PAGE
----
Before Yacht A Fun left Oriental in 2014, I used three coats of Rustolem paint to form a “ribbon gasket” on the lower joint of the catamaran’s Sonic Sillette drive leg. That paint stopped the slight oil ooz that was coming from that joint. The fix lasted for over 1,800 miles and for almost two years.
This May when we headed out of Southport, I lowered the drive leg back into the water and topped off the gear oil.
Four and a half hours of run time later we anchored at Wrightville Beach. A check of the oil revealed the level had not changed, but the color had begun to cloud. My concern immediately became whether we had developed water intrusion.
Our Gemini catamaran was motored up the ICW, on day two, for 7 ½ hours to Mile Hammock Bay anchorage near Snead’s Ferry. A check of the oil showed a deeper cloud.
Due to the Sillette’s unique nature, our haul out destination changed from a small boat yard near New Bern to the large yard of Jarrett Bay Marine north of Beaufort NC. We would have had to pass by Jarrett Bay to get to New Bern anyway- so why not minimize the drive leg’s run time before maintenance.
Some sixty hours after being on the hard, the oil held its cloudy look- an indication that the problem was indeed water and not air bubbles. By catching the symptoms very early, we avoided seeing the oil go “milky”.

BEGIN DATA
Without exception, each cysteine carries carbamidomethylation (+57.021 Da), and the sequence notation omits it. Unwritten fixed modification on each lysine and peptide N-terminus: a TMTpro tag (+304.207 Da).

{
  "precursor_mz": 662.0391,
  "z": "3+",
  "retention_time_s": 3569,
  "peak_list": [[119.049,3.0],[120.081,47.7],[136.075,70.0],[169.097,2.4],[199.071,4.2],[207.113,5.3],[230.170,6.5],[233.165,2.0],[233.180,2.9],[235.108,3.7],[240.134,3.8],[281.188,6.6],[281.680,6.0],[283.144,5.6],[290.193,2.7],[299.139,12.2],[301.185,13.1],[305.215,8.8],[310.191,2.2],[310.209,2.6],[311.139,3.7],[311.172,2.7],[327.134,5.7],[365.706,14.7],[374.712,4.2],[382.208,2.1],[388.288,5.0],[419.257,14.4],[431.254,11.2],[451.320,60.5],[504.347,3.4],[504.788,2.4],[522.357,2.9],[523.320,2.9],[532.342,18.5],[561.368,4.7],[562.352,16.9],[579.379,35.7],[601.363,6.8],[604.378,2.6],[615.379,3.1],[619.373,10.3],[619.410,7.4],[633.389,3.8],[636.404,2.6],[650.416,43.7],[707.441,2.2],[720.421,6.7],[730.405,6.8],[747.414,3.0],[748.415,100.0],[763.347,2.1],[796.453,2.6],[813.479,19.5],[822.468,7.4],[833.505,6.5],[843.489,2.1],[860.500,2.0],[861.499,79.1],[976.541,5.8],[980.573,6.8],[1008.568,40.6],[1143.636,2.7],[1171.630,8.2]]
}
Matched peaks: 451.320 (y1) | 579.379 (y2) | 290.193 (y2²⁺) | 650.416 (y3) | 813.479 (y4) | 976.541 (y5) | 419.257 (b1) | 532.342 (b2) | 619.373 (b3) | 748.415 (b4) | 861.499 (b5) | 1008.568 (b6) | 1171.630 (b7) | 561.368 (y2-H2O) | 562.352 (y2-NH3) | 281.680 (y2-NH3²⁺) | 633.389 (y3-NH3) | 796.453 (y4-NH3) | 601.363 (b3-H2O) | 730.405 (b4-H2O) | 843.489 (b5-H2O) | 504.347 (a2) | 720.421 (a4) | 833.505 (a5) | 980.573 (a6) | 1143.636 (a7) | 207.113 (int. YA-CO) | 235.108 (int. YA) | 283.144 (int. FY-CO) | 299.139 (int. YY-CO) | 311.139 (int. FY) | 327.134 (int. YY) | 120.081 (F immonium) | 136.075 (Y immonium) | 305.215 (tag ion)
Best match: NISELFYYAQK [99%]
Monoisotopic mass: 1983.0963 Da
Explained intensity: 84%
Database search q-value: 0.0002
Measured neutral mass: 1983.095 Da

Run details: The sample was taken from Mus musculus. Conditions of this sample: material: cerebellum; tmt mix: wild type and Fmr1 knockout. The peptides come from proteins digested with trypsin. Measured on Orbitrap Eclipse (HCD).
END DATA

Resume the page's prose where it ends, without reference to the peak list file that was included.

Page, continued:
While draining the gear oil, I captured the first release into a clear plastic jar. A day later you could see a separation beginning to appear with the cloudy volume being on the bottom layer.
Once the leg was on the yard’s work bench, I used a new Gaiter and rubber glove to create a dust / weather guard. It looked comical but was an easy quick solution to an important need.
With the leg removed, it was easy to remove the worn reverse lockout piece, and then paint the leg assembly base.
Diann removed the flaking original paint. We then applied two coats of etching primer and two coats of black Rustoleum paint.
Yard mechanic, Josh, had to heat the leg to remove the four bolts holding the propeller shaft. His trick included spraying penetrating oil to “shock” the stainless steel bolts to shrink and thereby release the corrosion’s grip on the threads.
I found it interesting to see the inner workings of the leg, as well as the residue of silicone caulk used for the leg joint’s gaskets.
The leg was rehung after three days (which included time for new bolts to arrive). Now filled with gear oil, we can determine if there’s any gasket issues before we are again in the water.
By the way, my phone call to Glenn Print, at Sillette-Sonic in England, proved very helpful with parts coordination. The biggest time lag in the shipment process occurred regarding customs once the parts arrived in the US.
The story / blog of Yacht A Fun, a Gemini catamaran sailboat, traveling the ICW and east coast with insights to the extended cruising life. Sillette Drive Leg maintenance